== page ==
Drill with Japan's warships merely to test encounters-at - sea protocols – Philippine Navy

10:52:00 PM
MANILA, -- Philippine Navy chief Vice Adm. Jesus Millan said on Sunday that a naval drill in the West Philippine Sea with two Japan Maritime Self Defense Force destroyers was merely an opportunity for the Navy to test encounters at sea protocols, and had nothing to do with the territorial dispute with China.

Millan said in a phone interview that the Japanese destroyers JS Harusame and JS Amigiri, led by the JMSDF’s Escort Division 2 commander Capt. Masatoshi Kashihara, arrived last Saturday at the Manila South Harbor for a port visit.

Kashihara will pay a courtesy call on Millan on Monday, during which Millan will take the opportunity to thank the Japanese for allowing their Filipino counterparts to see their technologies.

As for Tueasday's drill, the Japanese destroyers, while on their way home, will participate in a passing exercise with the BRP Ramon Alcaraz (PF-16) and an AW-109 helicopter aboard the Philippine ship over the West Philippine Sea, also known as the South China sea.

The naval exercise was meant to test the Code on Unplanned Encounters at Sea (CUES) which was forged by 21 Pacific nations during the 14th Western Pacific Naval Symposium (WPNS) in Qingdao, China in April last year.

“[i]t’s a very welcome opportunity especially for our sailors who don’t have yet the opportunity to see how it is being done while with the other countries,” explained Millan.

As to why the drill was being held in the South China Sea, “Once you go out of Manila, it’s already the West Philippine Sea. That is where you can test it (CUES). While going out, there will be a meeting, while PF-16 is going to her deployment, the other one (Japan's ships) will be going home.”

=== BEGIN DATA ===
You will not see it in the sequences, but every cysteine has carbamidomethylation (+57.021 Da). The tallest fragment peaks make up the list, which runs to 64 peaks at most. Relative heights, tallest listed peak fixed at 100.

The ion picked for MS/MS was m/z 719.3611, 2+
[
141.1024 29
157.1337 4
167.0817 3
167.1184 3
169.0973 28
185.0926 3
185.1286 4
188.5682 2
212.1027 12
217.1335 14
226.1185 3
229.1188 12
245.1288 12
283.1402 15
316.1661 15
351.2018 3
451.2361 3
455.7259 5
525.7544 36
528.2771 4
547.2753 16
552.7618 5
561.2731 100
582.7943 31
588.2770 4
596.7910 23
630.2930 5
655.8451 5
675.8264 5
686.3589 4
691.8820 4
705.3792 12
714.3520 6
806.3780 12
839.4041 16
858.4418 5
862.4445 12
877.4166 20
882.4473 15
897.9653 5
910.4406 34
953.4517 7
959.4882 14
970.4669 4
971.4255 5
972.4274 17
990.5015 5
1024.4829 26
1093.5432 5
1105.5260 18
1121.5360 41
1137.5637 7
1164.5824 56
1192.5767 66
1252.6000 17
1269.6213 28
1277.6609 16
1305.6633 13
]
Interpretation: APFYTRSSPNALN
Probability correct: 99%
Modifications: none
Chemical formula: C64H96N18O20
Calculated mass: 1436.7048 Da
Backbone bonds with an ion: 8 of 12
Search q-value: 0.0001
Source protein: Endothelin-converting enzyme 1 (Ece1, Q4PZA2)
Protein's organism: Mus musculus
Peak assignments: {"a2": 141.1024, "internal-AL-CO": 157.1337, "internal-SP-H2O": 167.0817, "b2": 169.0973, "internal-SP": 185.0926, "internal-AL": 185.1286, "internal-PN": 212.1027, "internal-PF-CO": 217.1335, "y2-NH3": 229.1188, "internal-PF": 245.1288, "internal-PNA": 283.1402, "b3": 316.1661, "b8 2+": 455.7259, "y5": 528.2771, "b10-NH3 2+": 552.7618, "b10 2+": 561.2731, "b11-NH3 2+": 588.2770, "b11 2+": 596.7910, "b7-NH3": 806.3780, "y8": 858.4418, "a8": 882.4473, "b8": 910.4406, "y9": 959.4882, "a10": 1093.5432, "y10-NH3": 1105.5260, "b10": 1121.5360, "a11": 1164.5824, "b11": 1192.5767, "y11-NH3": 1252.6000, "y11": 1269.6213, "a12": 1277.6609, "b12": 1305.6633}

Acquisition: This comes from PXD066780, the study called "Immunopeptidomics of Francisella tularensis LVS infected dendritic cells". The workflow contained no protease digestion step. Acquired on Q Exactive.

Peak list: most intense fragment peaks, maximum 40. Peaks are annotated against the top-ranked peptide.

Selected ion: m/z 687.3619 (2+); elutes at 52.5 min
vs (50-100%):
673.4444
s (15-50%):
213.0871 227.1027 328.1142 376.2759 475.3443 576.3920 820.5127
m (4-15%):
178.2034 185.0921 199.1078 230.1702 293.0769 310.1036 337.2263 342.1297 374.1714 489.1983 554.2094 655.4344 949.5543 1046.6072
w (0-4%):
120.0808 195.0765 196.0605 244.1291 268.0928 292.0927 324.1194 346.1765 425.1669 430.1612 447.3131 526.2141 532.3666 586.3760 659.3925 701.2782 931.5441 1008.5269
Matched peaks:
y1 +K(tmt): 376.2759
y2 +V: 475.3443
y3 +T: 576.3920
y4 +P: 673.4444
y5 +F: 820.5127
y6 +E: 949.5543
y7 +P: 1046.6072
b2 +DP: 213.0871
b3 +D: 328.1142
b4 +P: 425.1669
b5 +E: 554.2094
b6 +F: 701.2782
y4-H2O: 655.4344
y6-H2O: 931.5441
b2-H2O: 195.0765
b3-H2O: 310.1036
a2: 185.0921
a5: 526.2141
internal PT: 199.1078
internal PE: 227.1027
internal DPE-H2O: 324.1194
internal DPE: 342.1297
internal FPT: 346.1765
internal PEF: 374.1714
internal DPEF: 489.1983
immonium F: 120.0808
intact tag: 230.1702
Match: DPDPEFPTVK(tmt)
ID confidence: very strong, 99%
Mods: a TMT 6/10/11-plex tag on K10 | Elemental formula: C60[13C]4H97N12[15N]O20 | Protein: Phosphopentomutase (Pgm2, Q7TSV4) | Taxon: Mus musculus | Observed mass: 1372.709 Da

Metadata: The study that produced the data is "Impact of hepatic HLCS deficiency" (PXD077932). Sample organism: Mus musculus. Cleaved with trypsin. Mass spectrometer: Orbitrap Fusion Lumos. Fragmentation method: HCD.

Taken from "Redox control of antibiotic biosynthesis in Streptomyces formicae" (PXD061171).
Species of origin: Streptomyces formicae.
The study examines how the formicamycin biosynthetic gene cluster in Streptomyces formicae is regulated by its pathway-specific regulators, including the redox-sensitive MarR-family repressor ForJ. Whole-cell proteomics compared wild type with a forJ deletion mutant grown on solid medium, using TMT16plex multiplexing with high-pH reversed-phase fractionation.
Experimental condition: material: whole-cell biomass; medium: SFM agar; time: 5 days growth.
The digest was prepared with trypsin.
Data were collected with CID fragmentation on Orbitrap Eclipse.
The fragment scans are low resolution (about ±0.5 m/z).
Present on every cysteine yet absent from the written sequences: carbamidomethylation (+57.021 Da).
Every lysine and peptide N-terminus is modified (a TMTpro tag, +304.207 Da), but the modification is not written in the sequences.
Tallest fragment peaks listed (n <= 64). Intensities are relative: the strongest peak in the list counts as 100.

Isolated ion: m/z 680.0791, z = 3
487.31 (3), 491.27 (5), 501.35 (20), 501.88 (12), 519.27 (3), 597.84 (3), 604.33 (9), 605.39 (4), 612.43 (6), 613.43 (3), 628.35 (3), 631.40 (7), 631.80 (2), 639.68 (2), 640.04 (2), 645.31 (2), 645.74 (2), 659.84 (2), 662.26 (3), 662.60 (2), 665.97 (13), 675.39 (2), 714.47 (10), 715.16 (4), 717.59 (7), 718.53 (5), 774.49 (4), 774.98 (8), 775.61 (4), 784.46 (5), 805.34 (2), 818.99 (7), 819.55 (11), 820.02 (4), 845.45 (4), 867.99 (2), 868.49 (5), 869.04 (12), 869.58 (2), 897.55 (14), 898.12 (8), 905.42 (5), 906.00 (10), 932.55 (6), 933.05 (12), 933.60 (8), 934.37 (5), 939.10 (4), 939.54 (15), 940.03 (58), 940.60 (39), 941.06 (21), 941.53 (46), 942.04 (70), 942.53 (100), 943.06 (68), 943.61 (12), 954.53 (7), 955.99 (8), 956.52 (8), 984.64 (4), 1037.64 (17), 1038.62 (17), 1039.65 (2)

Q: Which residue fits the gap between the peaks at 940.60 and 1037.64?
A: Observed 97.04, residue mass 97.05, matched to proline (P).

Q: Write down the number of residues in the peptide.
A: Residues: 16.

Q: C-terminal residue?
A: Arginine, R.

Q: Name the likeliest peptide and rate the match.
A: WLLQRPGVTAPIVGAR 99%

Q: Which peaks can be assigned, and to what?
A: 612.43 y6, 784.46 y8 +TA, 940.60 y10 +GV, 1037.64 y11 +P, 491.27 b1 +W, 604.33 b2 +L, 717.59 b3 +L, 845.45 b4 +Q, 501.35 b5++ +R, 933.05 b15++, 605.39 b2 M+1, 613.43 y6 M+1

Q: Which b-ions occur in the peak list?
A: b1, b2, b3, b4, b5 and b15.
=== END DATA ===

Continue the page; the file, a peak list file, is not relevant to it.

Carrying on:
Millan said China had no reason to be bothered by the drill, given that the exercise was to test the CUES which the Chinese had “promised to also follow and support.”

“This is for safety purposes, just to avoid encounters at sea, unusual incidents. That was actually agreed upon by all chiefs of navies participating in the agreement with the Western Pacific navies,” Millan said of the exercise.

Meanwhile, Philippine Navy public affairs officer Cmdr. Lued Lincuna said the exercise would involve manuever and radio communications, with no guns being fired. “The scenario is we are having an encounter at sea and we’ll be using the CUES,” he said.

Also, the drill will be held within the Philippines’ 24 nautical contiguous areas near Corregidor, far from the Scarborough Shoal which China gained control in 2012 after a standoff with Philippine ships.

Two ships of the Japan Maritime Self Defense Force Escort Division II (JMSDF ED2), Harusame (DD-102) and JS Amigiri (DD-154) which carries more than 500 officers and sailors on board arrived here today for a goodwill visit until May 12, 2015.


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